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Was Hamlet Insane

Topics: Hamlet, Characters in Hamlet, Gertrude / Pages: 4 (991 words) / Published: Oct 9th, 1999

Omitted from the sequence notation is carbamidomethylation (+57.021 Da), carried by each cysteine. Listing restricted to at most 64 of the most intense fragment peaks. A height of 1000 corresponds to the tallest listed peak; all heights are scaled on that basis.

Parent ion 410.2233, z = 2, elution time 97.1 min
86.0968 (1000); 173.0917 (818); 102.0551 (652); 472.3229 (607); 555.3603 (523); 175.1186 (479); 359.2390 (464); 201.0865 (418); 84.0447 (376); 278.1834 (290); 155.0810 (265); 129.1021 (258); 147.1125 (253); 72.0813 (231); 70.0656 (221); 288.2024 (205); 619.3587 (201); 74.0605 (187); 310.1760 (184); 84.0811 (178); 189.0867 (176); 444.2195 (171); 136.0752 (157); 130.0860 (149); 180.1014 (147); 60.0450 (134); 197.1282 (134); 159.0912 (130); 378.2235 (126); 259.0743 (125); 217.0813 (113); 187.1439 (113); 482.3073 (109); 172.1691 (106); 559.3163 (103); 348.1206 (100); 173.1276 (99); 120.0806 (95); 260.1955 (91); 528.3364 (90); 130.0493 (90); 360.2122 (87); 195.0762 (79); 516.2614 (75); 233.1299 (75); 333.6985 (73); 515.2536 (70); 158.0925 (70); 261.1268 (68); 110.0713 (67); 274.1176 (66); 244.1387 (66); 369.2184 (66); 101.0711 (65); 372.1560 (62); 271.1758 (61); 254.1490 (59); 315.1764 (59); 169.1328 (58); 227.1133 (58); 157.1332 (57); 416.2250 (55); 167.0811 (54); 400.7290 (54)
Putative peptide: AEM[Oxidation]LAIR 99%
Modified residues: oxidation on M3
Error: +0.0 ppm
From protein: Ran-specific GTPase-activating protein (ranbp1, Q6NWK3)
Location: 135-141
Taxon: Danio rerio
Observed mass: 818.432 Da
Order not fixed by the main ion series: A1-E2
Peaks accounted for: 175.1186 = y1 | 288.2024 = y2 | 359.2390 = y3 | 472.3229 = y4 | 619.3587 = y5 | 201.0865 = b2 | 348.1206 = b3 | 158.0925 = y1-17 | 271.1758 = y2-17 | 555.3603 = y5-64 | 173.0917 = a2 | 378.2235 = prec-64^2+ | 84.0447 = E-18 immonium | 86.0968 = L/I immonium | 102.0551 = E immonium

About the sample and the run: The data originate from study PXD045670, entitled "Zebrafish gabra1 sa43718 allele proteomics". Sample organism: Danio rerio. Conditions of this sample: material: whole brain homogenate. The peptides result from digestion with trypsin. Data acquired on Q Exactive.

Was Hamlet insane? Scholars have debated this question ever since Shakespeare presented this play to the public. Although I am not a scholar, I believe that there is enough evidence in the play to suggest Hamlet had been sane. He may have been depressed and angry however this was due to the treachery and betrayal contaminating Denmark. The insanity act had been an instrument to allow Hamlet the freedom to achieve his goal of revenge. When the audience first meets Hamlet, he is dressed in black. He is in mourning over the death of his father. When questioned by Gertrude about his attire and his disposition, Hamlet replies “But I have that within which passeth show—these are but the trappings and the suits of woe.” (Act 1, Scene 2). Hamlet is incensed over his mother’s hasty remarriage to Claudius by stating “She married. O most wicked speed, to post With such dexterity to incestuous sheets!” He comments that he would commit suicide if his religious beliefs allowed it. To add to Hamlets problems, his girlfriend Ophelia refuses to see him anymore. She “did repel his letters and denied His access…”. No explanation is given to Hamlet about her actions. The audience knows that Polonius is responsible however Hamlet does not know this. Hamlet is an angry, depressed man due to life altering events. His faith in humanity is at an all time low. It is in this depressed state of mind that Hamlet meets the ghost of his father. Hamlet’s friends find him ranting after his meeting with the ghost “Hillo, ho, ho, boy! Come, bird, come” (Act 1, Scene 5). Naturally, this supernatural experience has sent Hamlet’s mind reeling but he quickly recovers and apologizes to his friends “I’m sorry they offend you, heartily—“. Furthermore, he is unwilling to reveal what the ghost has said to Horatio and Marcellus and informs them that “How strange or odd soe’er I bear myself—As I perchance herafter shall think meet To put an antic disposition on—“. This indicates that Hamlet has hatched plan to exact his revenge on Claudius. An unbalanced mind would be incapable of quick resolutions. It is interesting to note that Hamlet only puts his “madness” performance on for the characters he is suspicious of such as Claudius, Polonius, Gertrude, and Ophelia. When Hamlet is around Horatio, Marcellus, Rosencrantz and Guildenstern, the Players and the Grave-Diggers, he acts rationally. He changes his disposition with ease and speed. During Act 2, Scene 2, Hamlet is speaking with Polonius. When Polonius asks if Hamlet recognizes him, Hamlet replies that “You are a fishmonger.” He goes on to insult Polonius further and calls daughter Ophelia a “good kissing carrion”. When Rosencrantz and Guildenstern appear, Hamlet begins to behave cordially again. He warmly greets his friends and engages them in light philosophical humor. Hamlet’s violence against his mother in Act 3, Scene 4 is due to the fact that he is very angry with Gertrude for marrying Claudius. Hamlet adds to the proof that he is not unbalanced when he says: My pulse, as yours, does temperately keep time, And makes as healthful music. It is not madness That I have uttered. Bring me to the test, And I the matter will re-word, which madness Would gambol from.” This means that Hamlet is willing to repeat everything he said; something a mad person is incapable of. Everything he says to Gertrude after the above lines indicates rational thinking. Hamlet only wants Gertrude to look into her soul to realize that her hasty marriage to Claudius is a wretched sin. While he is extremely angry with Gertrude, he truly loves her and wants her to change her ways. Hamlet kills Polonius in Gertrude’s sitting room. He thinks that the person hiding behind the tapestry is actually Claudius when he says, “Nay I know not, is it the King?” He also addresses Polonius’s corpse, saying “I took thee for thy better.” Hamlet believes that he is acting upon his revenge. He is not on a senseless slaughtering rampage. Hamlet treats Polonius’s body with contempt as insurance. He makes sure that Claudius will be so ill at ease that he sends Hamlet away. Hamlet tells his mother in this scene, “I must to England, you know that.” Hamlet knows he needs to remove himself from Denmark to regroup his thoughts. He knows that Claudius may attempt to kill him. When confronted, Claudius states “So it is, if thou knew’st our purposes.” Hamlet’s actions indicate that he is clever, not crazy. The audience learns that before the events of the play, Hamlet had been a model citizen. In Act 3, Scene 1, Ophelia states: O, what a noble mind is here o’erthrown! The courtier’s, soldier’s, scholar’s eye, tongue, sword; Th’ expectancy and rose of the fair state, The glass of fashion and the mould of form, Th’ observed of all observers—quite, quite down! Hamlet is a good soldier and skilled with a sword. Denmark’s public seems to like their prince. Ophelia’s statement indicates that Hamlet is intelligent therefore he is quite capable of cooking up a complicated plan to carry out his ghost-father’s request. Insanity is just an instrument to assist Hamlet in his quest. Hamlet had serious inner demons to deal with while he liberated Denmark from Claudius the Corrupt however he was not insane. He merely used the madness ruse to his advantage. It is unfortunate that Hamlet did not survive to prove himself as the worthy king.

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